Posted on October 30, 2022 at 8:00 AM by Sadye Scott-Hainchek
Here are the literary birthdays to celebrate over the week of October 30, 2022.
Paul Valéry (October 30, 1871): Valéry became famous early in his career and quickly for his poetry, with “The Graveyard by the Sea” and “The Young Fate,” though he spent most of his career as an essayist, lecturer, and professor.
Robert Caro (October 30, 1935): Caro has won two Pulitzer Prizes, among many other awards, for his biographies The Power Broker: Robert Moses and the Fall of New York and Master of the Senate (a volume in his Years of Lyndon Johnson collection).
John Keats (October 31, 1795): Keats’s greatest achievement as a poet are his odes, including “On Indolence,” “On a Grecian Urn,” “To Psyche,” and “To a Nightingale.”
Stephen Crane (November 1, 1871): Crane’s The Red Badge of Courage brought him wide praise, despite his lack of military service; he decided to work as a war correspondent to lend more authenticity to his writing, and a naval disaster he survived during that quest led him to write his greatest short story, “The Open Boat.”
William Cullen Bryant (November 3, 1794): Bryant’s poem “Thanatopsis” brought not just fame to its author, but also legitimacy to American poetry abroad.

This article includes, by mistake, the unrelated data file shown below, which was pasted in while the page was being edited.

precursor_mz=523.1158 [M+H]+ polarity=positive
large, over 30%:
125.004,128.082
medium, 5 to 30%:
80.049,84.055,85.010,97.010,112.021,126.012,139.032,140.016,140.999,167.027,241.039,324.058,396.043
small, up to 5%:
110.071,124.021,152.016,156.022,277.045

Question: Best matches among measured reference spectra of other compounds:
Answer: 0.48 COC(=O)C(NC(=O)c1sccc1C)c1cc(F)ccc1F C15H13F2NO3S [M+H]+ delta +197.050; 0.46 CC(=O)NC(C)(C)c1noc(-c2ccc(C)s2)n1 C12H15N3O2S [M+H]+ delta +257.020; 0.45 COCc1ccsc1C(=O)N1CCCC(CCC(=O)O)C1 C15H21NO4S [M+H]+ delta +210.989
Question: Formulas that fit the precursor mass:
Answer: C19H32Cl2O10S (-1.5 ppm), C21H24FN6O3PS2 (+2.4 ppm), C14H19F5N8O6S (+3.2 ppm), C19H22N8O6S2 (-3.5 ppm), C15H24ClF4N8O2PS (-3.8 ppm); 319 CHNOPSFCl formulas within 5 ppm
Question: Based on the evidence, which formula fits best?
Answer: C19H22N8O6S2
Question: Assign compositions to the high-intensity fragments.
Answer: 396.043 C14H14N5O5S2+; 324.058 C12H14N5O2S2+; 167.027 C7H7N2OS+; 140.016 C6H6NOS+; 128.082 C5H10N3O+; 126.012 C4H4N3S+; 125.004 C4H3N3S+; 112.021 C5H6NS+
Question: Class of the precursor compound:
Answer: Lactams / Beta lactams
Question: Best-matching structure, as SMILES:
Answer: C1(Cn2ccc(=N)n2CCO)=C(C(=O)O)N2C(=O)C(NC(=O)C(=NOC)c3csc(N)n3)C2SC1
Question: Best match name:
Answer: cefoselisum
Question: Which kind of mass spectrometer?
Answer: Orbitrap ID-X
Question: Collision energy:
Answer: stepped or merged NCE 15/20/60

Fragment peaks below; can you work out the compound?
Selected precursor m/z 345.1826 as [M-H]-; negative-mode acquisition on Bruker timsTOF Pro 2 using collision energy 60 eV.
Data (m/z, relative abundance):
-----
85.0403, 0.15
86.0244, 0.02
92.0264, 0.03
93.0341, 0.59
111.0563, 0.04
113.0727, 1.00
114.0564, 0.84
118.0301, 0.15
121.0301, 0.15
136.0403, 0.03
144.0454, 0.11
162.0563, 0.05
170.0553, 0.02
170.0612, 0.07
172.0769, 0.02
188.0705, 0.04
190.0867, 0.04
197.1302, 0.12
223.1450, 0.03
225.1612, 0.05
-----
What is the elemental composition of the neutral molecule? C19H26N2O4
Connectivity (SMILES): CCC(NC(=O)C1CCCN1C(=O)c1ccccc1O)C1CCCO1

André Malraux (November 3, 1901): Malraux is best known internationally for La Condition Humaine (Man’s Fate) and was a significant literary influence on another famous French writer, Albert Camus.
Terrence McNally (November 3, 1939): The playwright — a four-time Tony Award winner, an Emmy winner, and recipient of the 2019 Tony Award for Lifetime Achievement in the Theatre — was celebrated for his adaptations of E.L. Doctorow’s novel Ragtime and Manuel Puig’s Kiss of the Spider Woman.
Will Rogers (November 4, 1879): Rogers gained fame for his performances, but he also wrote a weekly column for the Saturday Evening Post and had two bestselling books: The Cowboy Philosopher on Prohibition and There’s Not a Bathing Suit in Russia.
Categories: Today in Books